• [5] Froidevaux R, Weiger M, Rösler M B, Wilm B, Hennel F, Luechinger R, Dietrich B E, Reber J, Pruessmann K P. Ultra-high-bandwidth, high-resolution MRI of fast relaxing spins Shot-T2 MRI: requirements High resolution. Proc 26th Annu Meet ISMRM, Honolulu 2017:4037.

Claims

1. A method for generating an image data set of an image area located in a measurement volume of a magnetic resonance system, the magnetic resonance system comprising a gradient system and an RF transmission/reception system,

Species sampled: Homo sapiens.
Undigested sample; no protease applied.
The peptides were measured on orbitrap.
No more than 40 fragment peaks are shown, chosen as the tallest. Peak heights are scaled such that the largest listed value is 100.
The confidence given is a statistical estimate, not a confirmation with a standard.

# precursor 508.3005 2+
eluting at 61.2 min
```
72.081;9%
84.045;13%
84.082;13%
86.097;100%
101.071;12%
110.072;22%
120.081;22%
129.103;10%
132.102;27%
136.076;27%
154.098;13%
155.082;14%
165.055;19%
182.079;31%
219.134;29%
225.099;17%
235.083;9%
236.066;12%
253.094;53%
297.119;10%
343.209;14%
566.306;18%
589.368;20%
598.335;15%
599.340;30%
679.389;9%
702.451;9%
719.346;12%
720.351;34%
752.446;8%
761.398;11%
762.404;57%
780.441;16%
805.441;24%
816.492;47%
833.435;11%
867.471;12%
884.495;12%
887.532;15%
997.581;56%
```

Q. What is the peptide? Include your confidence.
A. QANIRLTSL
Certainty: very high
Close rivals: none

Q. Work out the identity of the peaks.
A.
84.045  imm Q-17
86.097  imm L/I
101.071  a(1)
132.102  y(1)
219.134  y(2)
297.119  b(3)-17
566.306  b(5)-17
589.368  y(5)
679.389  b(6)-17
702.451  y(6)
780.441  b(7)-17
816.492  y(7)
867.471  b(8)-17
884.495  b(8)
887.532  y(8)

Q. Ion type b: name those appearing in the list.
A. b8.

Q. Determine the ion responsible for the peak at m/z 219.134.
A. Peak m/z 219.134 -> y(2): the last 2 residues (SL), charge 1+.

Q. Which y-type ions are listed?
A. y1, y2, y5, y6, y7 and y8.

the method comprising: reading out k-space corresponding to the imaging area, by: (a) activating a frequency encoding gradient in a predetermined spatial direction and with a predetermined strength G0 via said gradient system, (b) after the activated frequency encoding gradient achieves its strength G0, radiating a non-slice-selective RF excitation pulse via said RF transmission/reception system, (c) after a transmit-receive switch time ΔtTR following the radiated excitation pulse, acquiring FID signals with said RF transmission/reception system and storing said FID signals as raw data points in k-space along a radial k-space trajectory that is predetermined by the direction and strength G0 of the frequency encoding gradient, (d) repeating (a) through (c) with respectively different frequency encoding gradient directions in each repetition until k-space corresponding to the image area is read out in an outer region of k-space along radial k-space trajectories, said radial k-space trajectories each having a radially innermost limit kgap which depends on said switch time ΔtTR, (e) reading out a remainder of k-space that corresponds to the imaging area, said remainder being an inner region of k-space not being filled by said first region and including at least a center of k-space, in a read out procedure that is different from (a) through (d), and storing all data points read out in (d) and (e); and reconstructing image data from the read out data points in k-space by implementing a reconstruction algorithm; wherein the inner k-space region is subdivided into a core region and at least one radially adjacent shell region with raw data points in the core region being acquired as Cartesian raw data, and raw data points in the shell region (S) being acquired along radial k-space trajectories using a gradient strength G that is smaller than the gradient strength G0.